LG Watch Urbane vs Apple Watch

LG Watch Urbane
The Watch Urbane could give the Apple Watch a run for its money

2015 is set to be a big year for smartwatches and that's thanks mainly to the Apple Watch, a device which could finally make wearables mainstream once it releases on April 24, with pre-orders going live on April 10.

But while the iWatch will almost certainly be a success it's not the only smartwatch launching this year and LG has already positioned a tempting competitor in the form of the LG Watch Urbane, a stylish offering with premium appeal.

With both devices launching imminently you might be wondering how these two high-end watches compare, in which case wonder no more, because we have the answers.


The LG Watch Urbane has a 1.3-inch circular face, with a fairly sharp 320 x 320 resolution, giving it a pixel density of 245 pixels per inch. While we haven't gone hands on with it yet it should be the same as the LG G Watch R's screen, which is bright and generally impressive.

Apple Watch

The Apple Watch has a square face, which from an aesthetic perspective immediately puts it at a disadvantage. We know that it comes in a choice of 38mm (1.5 inches) or 42mm (1.65 inches), so it's bigger than the LG Watch Urbane's screen.

We also know that it's a sapphire crystal Retina display, though exactly what resolution it is and how high quality it is remains to be seen.


The LG Watch Urbane is all about style, that's seemingly its entire purpose since it's basically a G Watch R in a more stylish body.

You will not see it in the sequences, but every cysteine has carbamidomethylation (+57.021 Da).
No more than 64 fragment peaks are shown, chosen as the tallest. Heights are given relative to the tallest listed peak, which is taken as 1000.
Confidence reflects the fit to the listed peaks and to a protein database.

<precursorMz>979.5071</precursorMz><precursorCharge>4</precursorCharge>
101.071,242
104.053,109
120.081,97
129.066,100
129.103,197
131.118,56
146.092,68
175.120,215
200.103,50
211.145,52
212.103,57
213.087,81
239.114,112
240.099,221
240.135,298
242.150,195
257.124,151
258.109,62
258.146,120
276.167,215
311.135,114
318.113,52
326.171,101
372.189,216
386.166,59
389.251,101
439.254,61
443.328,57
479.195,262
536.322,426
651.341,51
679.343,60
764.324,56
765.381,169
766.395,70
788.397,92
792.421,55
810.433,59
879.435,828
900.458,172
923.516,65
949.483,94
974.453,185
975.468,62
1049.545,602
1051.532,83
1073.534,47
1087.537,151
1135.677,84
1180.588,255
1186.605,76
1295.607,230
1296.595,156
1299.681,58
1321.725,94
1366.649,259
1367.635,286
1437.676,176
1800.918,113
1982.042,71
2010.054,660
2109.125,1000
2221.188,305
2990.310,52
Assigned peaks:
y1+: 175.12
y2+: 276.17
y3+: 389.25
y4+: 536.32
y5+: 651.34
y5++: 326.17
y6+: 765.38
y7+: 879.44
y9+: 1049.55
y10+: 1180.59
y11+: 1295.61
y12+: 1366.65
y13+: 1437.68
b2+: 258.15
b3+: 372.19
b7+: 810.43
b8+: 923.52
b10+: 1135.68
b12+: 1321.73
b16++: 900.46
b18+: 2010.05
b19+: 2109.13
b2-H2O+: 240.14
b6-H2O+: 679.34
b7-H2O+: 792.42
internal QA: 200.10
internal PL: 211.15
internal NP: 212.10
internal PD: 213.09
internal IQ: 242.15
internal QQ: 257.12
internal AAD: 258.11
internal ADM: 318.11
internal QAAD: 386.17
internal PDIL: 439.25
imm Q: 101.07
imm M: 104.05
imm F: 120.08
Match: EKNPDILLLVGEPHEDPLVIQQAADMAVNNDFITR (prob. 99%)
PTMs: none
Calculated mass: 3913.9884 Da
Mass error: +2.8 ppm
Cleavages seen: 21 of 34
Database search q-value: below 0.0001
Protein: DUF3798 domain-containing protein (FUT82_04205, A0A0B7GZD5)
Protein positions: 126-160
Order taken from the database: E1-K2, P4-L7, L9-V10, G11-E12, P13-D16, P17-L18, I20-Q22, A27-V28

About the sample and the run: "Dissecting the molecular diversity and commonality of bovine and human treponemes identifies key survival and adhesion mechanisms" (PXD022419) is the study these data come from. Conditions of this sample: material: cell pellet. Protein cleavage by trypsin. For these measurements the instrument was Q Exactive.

Watch Urbane

At just 45.5 x 52.2 x 10.9mm it has a thinner profile than the G Watch R so it shouldn't look out of place on either a man's or a woman's wrist. Its full metal body in a gold or silver finish leaves it looking a lot like a high-end wristwatch, especially when combined with a leather strap.

The Apple Watch is clad in metal too and it's available in two different sizes - 38mm and 42mm, so whether you've got big or small wrists there should be a model to suit.

Apple Watch design

In fact it's all about customisation, as it also comes in a selection of different colours and materials, with a choice of a stainless steel, silver aluminium, 18-carat yellow gold, 18-carat rose gold, space grey aluminium or space black stainless steel body and a sport band, link bracelet, leather loop, classic buckle, modern buckle and Milanese loop strap.

In terms of combinations with straps, there's a whopping 34 options - which we've rounded up here.

You get no such choices with the LG Watch Urbane, though as it uses a 22mm strap you can at least change it for any standard strap.

Depending on your choices with the Apple Watch it can either look far cheaper than the Watch Urbane or far more expensive. Whether it looks better or worse is somewhat debatable, especially with its square face working against it, but at least you can make it yours.


With a 1.2GHz quad-core Snapdragon 400 processor and 512MB of RAM the LG Watch Urbane is a fairly powerful little device and if the equally-specced G Watch R is anything to go by it should offer good, albeit not exceptional performance.

The heart of the is a custom-made S1 processor that confines its key specs to a single miniaturized chip. It's an entire computer system on a single chip, which certainly sounds impressive, but it remains to be seen how that will affect performance.

Also onboard is what Apple calls its Taptic Engine to initiate haptic feedback that feel like taps on your wrist. Alerts, notifications and friends' conversations all produce a unique vibration.

We don't yet know how well the Apple Watch will perform but we'd be surprised if it wasn't quite slick, given that performance is one thing Apple has rarely struggled with.

James Rogerson

James is a freelance phones, tablets and wearables writer and sub-editor at TechRadar. He has a love for everything ‘smart’, from watches to lights, and can often be found arguing with AI assistants or drowning in the latest apps. James also contributes to 3G.co.uk, 4G.co.uk and 5G.co.uk and has written for T3, Digital Camera World, Clarity Media and others, with work on the web, in print and on TV.